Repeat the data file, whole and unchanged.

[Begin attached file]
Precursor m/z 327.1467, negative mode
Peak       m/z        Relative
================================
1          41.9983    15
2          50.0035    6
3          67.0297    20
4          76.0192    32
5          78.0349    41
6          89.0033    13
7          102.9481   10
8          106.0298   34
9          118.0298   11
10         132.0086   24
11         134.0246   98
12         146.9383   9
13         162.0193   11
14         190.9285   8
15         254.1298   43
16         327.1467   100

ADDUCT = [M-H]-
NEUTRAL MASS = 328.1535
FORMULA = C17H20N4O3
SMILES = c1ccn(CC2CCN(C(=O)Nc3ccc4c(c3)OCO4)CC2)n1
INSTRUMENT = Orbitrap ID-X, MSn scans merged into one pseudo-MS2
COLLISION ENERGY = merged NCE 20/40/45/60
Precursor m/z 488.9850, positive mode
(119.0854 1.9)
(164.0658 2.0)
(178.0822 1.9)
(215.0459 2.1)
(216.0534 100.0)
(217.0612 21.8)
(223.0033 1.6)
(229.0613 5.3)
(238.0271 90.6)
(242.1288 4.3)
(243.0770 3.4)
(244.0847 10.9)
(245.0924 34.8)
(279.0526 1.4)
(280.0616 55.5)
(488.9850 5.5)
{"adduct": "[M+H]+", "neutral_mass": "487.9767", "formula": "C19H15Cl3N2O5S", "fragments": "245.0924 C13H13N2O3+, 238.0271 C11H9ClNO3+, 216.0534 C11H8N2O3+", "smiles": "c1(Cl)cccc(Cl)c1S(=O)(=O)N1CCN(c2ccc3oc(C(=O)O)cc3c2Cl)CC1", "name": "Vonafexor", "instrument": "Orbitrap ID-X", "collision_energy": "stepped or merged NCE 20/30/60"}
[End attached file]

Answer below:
Precursor m/z 327.1467, negative mode
Peak       m/z        Relative
================================
1          41.9983    15
2          50.0035    6
3          67.0297    20
4          76.0192    32
5          78.0349    41
6          89.0033    13
7          102.9481   10
8          106.0298   34
9          118.0298   11
10         132.0086   24
11         134.0246   98
12         146.9383   9
13         162.0193   11
14         190.9285   8
15         254.1298   43
16         327.1467   100

ADDUCT = [M-H]-
NEUTRAL MASS = 328.1535
FORMULA = C17H20N4O3
SMILES = c1ccn(CC2CCN(C(=O)Nc3ccc4c(c3)OCO4)CC2)n1
INSTRUMENT = Orbitrap ID-X, MSn scans merged into one pseudo-MS2
COLLISION ENERGY = merged NCE 20/40/45/60
Precursor m/z 488.9850, positive mode
(119.0854 1.9)
(164.0658 2.0)
(178.0822 1.9)
(215.0459 2.1)
(216.0534 100.0)
(217.0612 21.8)
(223.0033 1.6)
(229.0613 5.3)
(238.0271 90.6)
(242.1288 4.3)
(243.0770 3.4)
(244.0847 10.9)
(245.0924 34.8)
(279.0526 1.4)
(280.0616 55.5)
(488.9850 5.5)
{"adduct": "[M+H]+", "neutral_mass": "487.9767", "formula": "C19H15Cl3N2O5S", "fragments": "245.0924 C13H13N2O3+, 238.0271 C11H9ClNO3+, 216.0534 C11H8N2O3+", "smiles": "c1(Cl)cccc(Cl)c1S(=O)(=O)N1CCN(c2ccc3oc(C(=O)O)cc3c2Cl)CC1", "name": "Vonafexor", "instrument": "Orbitrap ID-X", "collision_energy": "stepped or merged NCE 20/30/60"}